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of 'macro wake' measurements for a wide range of ships, wide enough to cover a large part of the world's ship population.

TABLE I Overview of Data Sets

Data set no.

Cb

L/B

B/Ta

Prop.

Bulb

Loading

Speed m/s

Tankers

 

11

0.84

6.4

2.5

single

yes

full

1.3

12

0.79

6.4

4.7

single

yes

ballast

1.3

21

0.78

5.7

4.2

single

yes

full

1.3

22

0.76

5.7

5.1

single

yes

ballast

1.3

31

0.82

5.0

4.0

twin, inw.

yes

full

1.3

32

0.82

5.0

4.0

twin, outw.

yes

full

1.3

34

0.75

5.0

5.8

twin, outw.

yes

ballast

1.3

Containerships

 

41

0.69

7.1

2.8

single

yes

full

2.0

51

0.61

6.1

3.6

single

yes

full

2.0

61

0.62

5.4

3.7

twin, inw.

yes

trimmed

2.0

62

0.62

5.4

3.7

twin, outw.

yes

trimmed

2.0

64

0.62

5.4

3.7

twin, outw.

no

trimmed

2.0

Frigates *)

 

71

0.50

8.0

4.0

twin, inw.

no

full

2.0

81

0.44

7.3

3.2

single

no

full

2.0

*) A third frigate data set was obtained at DTRC in the U.S.A. [2]

With the term 'macro wake' we follow the terminology of [1] and it is used here with the intention to convey two things: i) that the measurements have not been restricted to the propeller disc area, as is the common practice in ship model testing, and ii) that the emphasis is on the detection of large scale features in the wake.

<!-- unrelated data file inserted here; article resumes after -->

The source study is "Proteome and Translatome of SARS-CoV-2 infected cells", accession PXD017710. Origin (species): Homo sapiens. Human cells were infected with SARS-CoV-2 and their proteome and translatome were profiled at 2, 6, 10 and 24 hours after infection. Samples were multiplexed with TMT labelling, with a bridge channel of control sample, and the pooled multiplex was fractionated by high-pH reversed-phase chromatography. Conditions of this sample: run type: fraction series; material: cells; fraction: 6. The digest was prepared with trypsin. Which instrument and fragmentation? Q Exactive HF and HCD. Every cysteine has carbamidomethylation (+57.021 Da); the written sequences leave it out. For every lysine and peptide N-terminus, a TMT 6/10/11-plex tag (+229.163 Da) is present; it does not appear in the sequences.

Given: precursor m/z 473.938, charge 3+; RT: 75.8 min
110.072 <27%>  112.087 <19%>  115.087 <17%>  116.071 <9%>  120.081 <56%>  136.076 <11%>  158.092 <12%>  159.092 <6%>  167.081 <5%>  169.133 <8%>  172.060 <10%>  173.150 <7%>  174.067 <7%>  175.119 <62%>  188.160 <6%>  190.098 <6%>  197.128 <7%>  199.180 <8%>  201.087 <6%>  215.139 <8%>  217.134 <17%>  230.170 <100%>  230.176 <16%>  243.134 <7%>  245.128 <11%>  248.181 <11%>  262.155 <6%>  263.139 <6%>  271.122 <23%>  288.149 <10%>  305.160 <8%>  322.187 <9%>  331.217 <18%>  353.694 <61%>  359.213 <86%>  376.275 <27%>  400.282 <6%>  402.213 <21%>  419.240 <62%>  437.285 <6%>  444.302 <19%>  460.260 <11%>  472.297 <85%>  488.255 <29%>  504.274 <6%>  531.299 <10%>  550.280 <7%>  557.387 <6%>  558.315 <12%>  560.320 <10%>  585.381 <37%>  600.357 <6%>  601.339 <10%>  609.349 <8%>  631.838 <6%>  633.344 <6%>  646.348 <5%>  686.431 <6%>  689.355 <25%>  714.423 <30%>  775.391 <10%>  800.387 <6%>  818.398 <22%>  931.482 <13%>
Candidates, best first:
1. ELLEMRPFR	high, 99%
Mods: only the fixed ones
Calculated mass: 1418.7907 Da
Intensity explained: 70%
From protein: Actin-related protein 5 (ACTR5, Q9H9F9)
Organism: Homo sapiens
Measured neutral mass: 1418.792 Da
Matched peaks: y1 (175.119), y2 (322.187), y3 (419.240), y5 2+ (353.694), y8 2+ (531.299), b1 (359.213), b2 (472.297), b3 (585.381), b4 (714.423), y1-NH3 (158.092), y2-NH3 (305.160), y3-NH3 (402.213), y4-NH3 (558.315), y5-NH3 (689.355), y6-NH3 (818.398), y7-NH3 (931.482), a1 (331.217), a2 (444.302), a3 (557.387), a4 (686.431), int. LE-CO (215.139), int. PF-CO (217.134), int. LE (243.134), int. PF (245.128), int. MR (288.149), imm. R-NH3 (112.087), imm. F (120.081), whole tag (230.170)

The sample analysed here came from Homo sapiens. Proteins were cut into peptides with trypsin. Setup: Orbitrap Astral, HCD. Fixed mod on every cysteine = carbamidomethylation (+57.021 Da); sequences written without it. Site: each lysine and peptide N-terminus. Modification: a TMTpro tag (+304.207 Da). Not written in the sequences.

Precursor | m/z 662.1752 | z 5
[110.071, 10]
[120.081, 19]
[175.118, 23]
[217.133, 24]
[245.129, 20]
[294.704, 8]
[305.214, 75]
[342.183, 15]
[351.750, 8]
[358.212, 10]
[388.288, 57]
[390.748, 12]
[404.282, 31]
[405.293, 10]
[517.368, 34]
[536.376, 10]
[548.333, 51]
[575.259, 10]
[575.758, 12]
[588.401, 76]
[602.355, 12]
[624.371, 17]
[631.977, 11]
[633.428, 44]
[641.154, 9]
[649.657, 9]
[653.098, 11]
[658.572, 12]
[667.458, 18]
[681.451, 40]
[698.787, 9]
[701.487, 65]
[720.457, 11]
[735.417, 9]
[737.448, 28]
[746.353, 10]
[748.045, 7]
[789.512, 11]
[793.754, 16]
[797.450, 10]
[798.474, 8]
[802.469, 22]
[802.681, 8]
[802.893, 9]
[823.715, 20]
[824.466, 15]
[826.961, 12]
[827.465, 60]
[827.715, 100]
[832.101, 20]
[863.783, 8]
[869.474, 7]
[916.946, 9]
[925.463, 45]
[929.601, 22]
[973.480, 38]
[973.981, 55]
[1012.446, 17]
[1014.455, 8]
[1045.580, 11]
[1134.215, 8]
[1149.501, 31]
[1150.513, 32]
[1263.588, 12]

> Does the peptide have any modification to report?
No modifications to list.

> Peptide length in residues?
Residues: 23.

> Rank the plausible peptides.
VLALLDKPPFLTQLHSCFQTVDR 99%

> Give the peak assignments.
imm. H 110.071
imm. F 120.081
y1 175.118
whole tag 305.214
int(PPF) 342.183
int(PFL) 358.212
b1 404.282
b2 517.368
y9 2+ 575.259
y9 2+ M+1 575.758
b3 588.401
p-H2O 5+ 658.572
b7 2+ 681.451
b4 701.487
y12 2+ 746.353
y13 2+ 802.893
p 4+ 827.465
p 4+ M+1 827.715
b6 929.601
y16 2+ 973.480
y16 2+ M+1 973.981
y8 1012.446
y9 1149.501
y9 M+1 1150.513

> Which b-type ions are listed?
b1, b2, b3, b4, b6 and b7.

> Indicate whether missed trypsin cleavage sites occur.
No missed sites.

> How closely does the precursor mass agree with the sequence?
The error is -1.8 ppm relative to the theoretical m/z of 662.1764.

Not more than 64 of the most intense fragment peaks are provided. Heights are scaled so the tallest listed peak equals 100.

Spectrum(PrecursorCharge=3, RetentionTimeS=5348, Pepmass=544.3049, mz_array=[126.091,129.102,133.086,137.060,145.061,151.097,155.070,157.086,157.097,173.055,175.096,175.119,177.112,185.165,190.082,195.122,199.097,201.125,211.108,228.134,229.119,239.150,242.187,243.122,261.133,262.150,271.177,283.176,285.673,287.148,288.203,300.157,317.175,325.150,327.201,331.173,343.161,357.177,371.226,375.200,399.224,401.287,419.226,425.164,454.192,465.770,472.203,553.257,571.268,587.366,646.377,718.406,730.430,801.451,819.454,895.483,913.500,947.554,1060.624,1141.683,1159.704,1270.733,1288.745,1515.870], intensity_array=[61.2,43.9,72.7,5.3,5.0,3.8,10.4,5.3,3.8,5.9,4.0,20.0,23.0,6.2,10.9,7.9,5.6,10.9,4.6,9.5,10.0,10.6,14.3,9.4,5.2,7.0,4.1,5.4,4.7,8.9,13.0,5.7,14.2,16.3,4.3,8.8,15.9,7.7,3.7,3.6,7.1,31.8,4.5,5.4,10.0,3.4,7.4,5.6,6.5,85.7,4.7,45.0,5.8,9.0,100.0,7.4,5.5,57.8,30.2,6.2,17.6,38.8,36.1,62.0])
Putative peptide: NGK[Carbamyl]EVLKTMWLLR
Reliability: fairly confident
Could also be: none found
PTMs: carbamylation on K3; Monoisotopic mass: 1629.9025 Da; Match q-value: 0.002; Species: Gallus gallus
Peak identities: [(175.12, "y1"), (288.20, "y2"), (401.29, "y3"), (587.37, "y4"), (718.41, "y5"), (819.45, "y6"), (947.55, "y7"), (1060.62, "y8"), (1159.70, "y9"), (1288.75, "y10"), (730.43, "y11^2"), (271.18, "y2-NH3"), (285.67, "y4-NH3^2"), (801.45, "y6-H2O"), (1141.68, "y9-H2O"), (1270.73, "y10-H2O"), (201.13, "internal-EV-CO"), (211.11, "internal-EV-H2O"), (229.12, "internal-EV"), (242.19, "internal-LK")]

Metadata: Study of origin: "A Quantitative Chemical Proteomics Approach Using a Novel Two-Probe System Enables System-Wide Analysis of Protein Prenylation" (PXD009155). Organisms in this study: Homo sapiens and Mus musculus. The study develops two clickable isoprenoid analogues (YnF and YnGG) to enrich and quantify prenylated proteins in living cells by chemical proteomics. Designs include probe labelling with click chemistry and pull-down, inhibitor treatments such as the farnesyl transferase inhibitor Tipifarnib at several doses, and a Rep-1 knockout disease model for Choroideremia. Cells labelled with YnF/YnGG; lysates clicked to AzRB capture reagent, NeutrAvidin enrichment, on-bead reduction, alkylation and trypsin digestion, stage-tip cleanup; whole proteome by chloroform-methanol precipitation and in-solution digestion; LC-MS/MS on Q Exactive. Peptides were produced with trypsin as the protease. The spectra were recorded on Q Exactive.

This paper starts with an overview of the scope of the investigation, i.e. the main characteristics of the ship models used, the kind and the extent of the measurements, etc. The description of the measuring devices and an error analysis follows in section 3. Subsequently, a summary is given of the main findings, extracted from a careful examination of the collected experimental data, in section 4. Closing remarks in section 5 complete the paper.

2.
Scope of investigation

Wake data were acquired for 8 ship models: 3 tankers, 3 container or auxiliary vessels and 2 frigates (complementary data for a third frigate were collected at DTRC [2]). The bodyplans of the hulls are shown in Fig.1. Each data set has an identification number of two digits of which the first refers to the hull geometry and the second to an operating condition. A change of operating condition is either a draft variation or a reversal of the direction of rotation of the propellers; in one case however a local bow form change is involved. Table I gives a summary. It is noted that each data set includes results with and without operating propeller(s). Moreover, additional measurements were carried out under data set 21 for the propelled hull in absence of the rudder.

The measurements comprised:

  • the three components of the velocity vector;

  • the six components of the Reynolds stress tensor;

  • longitudinal and transverse wave profiles.

The velocity and Reynolds stress measurements were made in several transverse planes. An overview of the number of planes and their position for each data set is given in Appendix I.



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